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Osteoarthritis Cartilage. 1998 Nov;6(6):435-40.

Production of cartilage oligomeric matrix protein (COMP) by cultured human dermal and synovial fibroblasts.

Author information

1
Department of Medicine, Thomas Jefferson University, Philadelphia, PA 19107, USA.

Abstract

OBJECTIVE:

Cartilage oligomeric matrix protein (COMP) is a large disulfide-linked pentameric protein. Each of its five subunits is approximately 100,000 Da in molecular weight. COMP was originally identified and characterized in cartilage and it has been considered a marker of cartilage metabolism because it is currently thought not to be present in other joint tissues, except for tendon. To confirm the tissue specificity of COMP expression we examined cultured human dermal fibroblasts, human foreskin fibroblasts, and normal human synovial cells for the synthesis of COMP in culture.

METHOD:

Normal synovial cells and normal human dermal foreskin fibroblasts were isolated from the corresponding tissues by sequential enzymatic digestions and cultured in media containing 10% fetal bovine serum until confluent. During the final 24 h of culture, the cells were labeled with 35S-methionine and 35S-cysteine in serum- and cysteine/methionine-free medium. The newly synthesized COMP molecules were immunoprecipitated from the culture media with a COMP-specific polyclonal antiserum, or with monoclonal antibodies or affinity-purified COMP antibodies. The immunoprecipitated COMP was analyzed by electrophoresis in 5.5% polyacrylamide gels. For other experiments, synovial cells cultured from the synovium of patients with rheumatoid arthritis (RA) and osteoarthritis (OA) were similarly examined.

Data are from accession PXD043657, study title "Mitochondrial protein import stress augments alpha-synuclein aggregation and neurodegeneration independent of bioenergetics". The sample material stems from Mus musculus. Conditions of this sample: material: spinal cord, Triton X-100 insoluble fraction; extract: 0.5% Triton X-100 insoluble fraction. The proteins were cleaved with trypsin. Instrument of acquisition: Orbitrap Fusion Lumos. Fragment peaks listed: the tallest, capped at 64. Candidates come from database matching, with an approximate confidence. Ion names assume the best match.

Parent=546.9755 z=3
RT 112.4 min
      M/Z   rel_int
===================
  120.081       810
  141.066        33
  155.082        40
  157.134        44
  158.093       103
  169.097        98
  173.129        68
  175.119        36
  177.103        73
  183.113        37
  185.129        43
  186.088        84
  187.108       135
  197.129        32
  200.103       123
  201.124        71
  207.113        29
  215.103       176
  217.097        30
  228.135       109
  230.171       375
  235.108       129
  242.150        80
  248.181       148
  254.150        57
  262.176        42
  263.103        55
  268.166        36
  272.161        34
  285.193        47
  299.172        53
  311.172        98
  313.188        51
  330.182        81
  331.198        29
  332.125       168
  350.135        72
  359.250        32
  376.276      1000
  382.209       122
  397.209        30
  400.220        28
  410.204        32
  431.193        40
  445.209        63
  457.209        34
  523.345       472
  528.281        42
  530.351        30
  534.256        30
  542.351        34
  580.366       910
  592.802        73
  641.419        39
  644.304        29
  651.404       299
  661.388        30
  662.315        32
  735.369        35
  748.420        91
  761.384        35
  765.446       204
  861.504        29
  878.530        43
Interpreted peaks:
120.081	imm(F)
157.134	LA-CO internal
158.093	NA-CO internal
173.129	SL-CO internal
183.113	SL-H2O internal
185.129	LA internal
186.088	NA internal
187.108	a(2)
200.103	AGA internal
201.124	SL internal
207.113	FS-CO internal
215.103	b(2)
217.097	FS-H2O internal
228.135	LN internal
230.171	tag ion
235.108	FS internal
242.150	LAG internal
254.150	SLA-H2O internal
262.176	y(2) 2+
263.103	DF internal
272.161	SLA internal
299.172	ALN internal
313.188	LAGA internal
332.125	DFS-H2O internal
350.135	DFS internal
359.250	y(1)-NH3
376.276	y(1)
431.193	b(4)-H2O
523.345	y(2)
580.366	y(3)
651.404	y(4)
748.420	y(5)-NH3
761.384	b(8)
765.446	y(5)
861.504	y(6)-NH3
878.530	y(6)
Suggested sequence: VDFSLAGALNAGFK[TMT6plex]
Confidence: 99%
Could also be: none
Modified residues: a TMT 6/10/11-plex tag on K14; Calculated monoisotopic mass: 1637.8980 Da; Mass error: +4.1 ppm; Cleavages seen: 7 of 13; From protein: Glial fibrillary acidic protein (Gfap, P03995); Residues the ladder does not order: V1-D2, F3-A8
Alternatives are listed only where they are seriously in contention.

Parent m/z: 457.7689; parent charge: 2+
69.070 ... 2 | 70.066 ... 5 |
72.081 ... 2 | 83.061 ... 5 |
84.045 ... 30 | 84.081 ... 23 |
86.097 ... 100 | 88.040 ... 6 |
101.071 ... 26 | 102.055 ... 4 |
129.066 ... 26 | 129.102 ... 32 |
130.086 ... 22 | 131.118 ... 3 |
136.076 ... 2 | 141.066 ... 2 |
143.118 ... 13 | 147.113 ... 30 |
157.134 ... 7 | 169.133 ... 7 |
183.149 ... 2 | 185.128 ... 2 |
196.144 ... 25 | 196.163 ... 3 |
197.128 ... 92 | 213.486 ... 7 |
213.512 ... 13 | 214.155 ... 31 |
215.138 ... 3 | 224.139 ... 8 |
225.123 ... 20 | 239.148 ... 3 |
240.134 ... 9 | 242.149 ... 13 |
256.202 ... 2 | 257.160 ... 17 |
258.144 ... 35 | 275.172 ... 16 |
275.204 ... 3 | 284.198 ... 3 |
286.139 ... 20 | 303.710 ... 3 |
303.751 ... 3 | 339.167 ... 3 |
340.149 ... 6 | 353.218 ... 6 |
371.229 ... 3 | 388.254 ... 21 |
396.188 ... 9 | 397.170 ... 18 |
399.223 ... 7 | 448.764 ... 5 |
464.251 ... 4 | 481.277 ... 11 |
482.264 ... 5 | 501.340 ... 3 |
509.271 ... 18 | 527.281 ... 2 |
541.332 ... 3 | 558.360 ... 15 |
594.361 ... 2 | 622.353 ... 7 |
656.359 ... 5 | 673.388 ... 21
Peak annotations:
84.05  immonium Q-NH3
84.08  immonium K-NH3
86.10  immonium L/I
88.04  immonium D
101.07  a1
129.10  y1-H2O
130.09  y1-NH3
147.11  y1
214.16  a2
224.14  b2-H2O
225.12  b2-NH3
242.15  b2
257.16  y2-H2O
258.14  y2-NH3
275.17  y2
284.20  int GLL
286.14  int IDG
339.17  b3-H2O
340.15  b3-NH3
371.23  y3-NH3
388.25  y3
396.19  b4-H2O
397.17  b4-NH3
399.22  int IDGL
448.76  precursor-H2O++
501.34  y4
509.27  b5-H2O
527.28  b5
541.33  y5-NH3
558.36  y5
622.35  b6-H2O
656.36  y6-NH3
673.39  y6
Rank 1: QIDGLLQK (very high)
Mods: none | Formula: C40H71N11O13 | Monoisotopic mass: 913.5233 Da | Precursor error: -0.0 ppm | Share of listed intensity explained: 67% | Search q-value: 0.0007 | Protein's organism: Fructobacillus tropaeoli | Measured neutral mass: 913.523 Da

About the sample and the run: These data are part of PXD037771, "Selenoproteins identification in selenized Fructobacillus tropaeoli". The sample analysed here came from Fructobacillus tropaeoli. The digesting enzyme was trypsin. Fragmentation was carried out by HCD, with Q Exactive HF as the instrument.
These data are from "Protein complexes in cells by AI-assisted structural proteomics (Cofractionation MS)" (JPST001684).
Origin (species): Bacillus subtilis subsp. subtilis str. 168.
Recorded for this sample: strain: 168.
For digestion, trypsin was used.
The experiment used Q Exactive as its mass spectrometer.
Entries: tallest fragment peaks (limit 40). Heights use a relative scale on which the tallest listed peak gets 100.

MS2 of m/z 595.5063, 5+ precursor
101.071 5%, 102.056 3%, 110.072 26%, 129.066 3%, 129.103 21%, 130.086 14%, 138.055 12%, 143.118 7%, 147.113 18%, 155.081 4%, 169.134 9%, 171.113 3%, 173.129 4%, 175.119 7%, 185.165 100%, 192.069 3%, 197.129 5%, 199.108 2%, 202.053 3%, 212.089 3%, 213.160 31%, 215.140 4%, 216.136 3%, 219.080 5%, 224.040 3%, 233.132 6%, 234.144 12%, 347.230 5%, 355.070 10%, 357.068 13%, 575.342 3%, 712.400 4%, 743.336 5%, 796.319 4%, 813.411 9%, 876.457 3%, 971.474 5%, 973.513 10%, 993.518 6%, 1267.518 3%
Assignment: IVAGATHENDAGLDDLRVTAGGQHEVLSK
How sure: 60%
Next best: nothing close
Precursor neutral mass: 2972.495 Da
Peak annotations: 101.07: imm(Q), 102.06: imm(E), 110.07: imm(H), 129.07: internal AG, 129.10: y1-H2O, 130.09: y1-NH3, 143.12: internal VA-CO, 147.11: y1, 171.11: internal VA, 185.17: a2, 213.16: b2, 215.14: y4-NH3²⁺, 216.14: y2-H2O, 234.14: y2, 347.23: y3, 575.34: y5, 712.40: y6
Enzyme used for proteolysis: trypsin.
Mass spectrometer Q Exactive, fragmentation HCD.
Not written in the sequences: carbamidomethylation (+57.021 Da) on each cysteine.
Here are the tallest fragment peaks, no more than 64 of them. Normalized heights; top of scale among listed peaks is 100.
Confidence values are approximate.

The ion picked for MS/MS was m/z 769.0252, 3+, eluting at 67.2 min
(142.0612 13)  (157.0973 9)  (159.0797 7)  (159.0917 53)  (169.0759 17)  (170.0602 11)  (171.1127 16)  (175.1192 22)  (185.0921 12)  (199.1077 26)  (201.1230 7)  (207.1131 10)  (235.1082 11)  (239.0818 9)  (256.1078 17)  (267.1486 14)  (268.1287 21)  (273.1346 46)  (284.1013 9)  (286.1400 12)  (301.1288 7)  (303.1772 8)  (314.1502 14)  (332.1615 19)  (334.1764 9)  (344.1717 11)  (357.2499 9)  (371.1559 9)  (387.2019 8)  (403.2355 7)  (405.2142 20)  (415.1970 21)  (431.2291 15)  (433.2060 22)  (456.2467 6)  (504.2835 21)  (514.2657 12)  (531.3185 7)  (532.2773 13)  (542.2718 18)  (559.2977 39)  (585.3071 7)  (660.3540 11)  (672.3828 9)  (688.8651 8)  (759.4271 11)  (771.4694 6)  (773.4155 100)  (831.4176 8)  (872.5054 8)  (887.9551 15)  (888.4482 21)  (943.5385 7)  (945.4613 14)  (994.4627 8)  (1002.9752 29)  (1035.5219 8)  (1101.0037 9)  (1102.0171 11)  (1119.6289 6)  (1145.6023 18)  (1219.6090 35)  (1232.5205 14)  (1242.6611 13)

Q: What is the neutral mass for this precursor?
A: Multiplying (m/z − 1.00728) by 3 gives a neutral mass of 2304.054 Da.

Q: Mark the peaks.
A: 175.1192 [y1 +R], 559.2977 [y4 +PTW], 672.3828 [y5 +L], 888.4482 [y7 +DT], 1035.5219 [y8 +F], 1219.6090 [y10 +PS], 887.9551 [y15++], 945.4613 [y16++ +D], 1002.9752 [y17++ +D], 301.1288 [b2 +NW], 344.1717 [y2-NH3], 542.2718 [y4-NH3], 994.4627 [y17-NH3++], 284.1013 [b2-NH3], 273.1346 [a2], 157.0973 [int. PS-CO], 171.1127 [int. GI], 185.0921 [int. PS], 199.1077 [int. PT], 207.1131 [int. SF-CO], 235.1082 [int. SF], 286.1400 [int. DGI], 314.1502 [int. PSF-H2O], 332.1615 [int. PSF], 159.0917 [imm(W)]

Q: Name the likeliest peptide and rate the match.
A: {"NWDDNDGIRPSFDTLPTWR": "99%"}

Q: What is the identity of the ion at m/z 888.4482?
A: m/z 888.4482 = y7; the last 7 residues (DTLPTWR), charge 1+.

RESULTS:

A comparison of the amounts of COMP produced by each cell type (corrected for the DNA content) revealed that synovial cells produced > or = 9 times more COMP than chondrocytes or dermal fibroblasts. COMP could be easily detected by immunoprecipitation in all cell types. Electrophoretic analysis revealed a distinct band with an apparent MW of 115-120 kDa in samples from each of the three cell types, regardless of the antibody used. COMP expression in cultures of synoviocytes derived from OA and RA patients showed that OA and RA synovial cells produced similar amounts of monomeric COMP of identical size to those COMP monomers produced by normal synovial cells. The addition of TGF-beta to these cultures resulted in an increase in COMP production in normal, OA and RA synovial cells (45, 116 and 115% respectively).

CONCLUSION:

These studies demonstrate that substantial amounts of COMP are produced by several mesenchymal cells including synoviocytes and dermal fibroblasts. These findings raise important concerns regarding the utility of measurements of COMP levels in serum or in synovial fluid as markers of articular cartilage degradation because of the likelihood that a substantial proportion of COMP or COMP fragments present in serum or synovial fluid may be produced by cells other than articular chondrocytes.

PMID:
10343777
DOI:
10.1053/joca.1998.0147
[Indexed for MEDLINE]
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